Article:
CHICAGO – In a locker room jammed with tenured veterans, he’s the eager student taking in all the sights around him.
It’s made this postseason special for Jose Quintana, who is taking part in his first mid-and-late October baseball of his career after five playoff-less seasons with the White Sox. Everything is new, from the atmosphere to the stakes and even the pressure.
One observation that the pitcher has made about this new time of year is how his teammates handle it. Even with two elimination games in six days and another approaching on Thursday night at Wrigley Field, the team’s demeanor is surprisingly calm.
“I don’t see panic in them, in everybody. So everybody is happy,” said Quintana on Wednesday before the Cubs kept their season alive with a 3-2 win over the Dodgers in Game 4 of the National League Championship Series. “When we stay in the clubhouse, we try to joke a little bit, try to be more relaxed as we can, and just go to the field and play this game.”
Quintana will be the first to get things started in the Cubs’ elimination Game 5 contest against the Dodgers on Thursday, the first “win-or-go-home” start of his career. The pitcher got a bit of the pressure feel when he came into Game 5 of the National League Division Series in relief against the Nationals a week ago, but this figures to be quite a bit different.
“Just we talked a little bit and we said one game at a time, so that’s what we need to do now,” said Quintana. “Everybody feel great. Everybody’s happy around.”
Maybe that’s because the Cubs have less pressure than their opponents even as the face elimination? It’s a question that’s asked many times in postseasons of the past, where one team holds a major lead in a series with the opponent appearing all but out of the playoffs.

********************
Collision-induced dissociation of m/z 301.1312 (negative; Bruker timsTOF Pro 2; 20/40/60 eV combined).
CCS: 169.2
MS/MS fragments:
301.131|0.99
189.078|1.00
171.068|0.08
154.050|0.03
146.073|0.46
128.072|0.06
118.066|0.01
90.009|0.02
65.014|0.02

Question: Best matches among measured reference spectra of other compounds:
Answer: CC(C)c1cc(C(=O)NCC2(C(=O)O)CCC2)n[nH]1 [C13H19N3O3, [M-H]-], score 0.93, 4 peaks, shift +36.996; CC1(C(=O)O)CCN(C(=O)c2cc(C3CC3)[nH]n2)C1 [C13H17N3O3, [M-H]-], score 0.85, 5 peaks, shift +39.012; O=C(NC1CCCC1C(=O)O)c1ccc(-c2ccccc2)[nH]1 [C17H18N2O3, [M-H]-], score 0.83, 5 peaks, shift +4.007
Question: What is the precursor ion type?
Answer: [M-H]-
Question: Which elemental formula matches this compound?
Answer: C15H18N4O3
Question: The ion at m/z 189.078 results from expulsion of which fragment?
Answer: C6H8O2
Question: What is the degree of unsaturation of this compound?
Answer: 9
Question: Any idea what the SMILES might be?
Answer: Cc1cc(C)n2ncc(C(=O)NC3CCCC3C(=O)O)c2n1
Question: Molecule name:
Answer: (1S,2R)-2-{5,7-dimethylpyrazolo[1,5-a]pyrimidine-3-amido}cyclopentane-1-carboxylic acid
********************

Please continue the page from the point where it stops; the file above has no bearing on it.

The Dodgers could be in that situation, considering they are trying to end a 29-year National League Pennant and World Series title drought. They’ve been to the playoffs 11 times since that 1988 championship and their failures have begun to pile up. Manager Dave Roberts is in a more unique situation having helped the Red Sox to the only comeback in MLB history from down 3-0 back in 2004.
Yet he’s not buying into the pressure being on his Dodgers just yet.
“Yeah. I wouldn’t say that the pressure is on us. I think that we’re in a pretty good spot. We’ve got our number one pitcher going tomorrow, and we’ve got two of the guys at the back end rested,” said Roberts if there pressure grows on the Dodgers after the Cubs’ Game 5 win. “But I can’t speak to their mindset, but I still like the position we’re in.”
Dealing with pressure has been one of the talking points for Joe Maddon over the past two seasons – telling his players to embrace it, but don’t let it get out of hand. Hence that philosophy remains the same, even as the team continues to fight for their playoff lives on Thursday.
I” never want us to use the word — I mean, pressure, like I said before, is a good word. So if they’re taking that word and channelling it in a proper direction, I’m all about it,” said Maddon. “If you’re taking that word and it’s going to cause you to clam up, not be yourself, go attempt different methods, I don’t like that word.
“But I love the word. I want there to be pressure. I want there to be a carrot at the end of the stick. I want all of that.”
So do his players, where it’s really on them or not.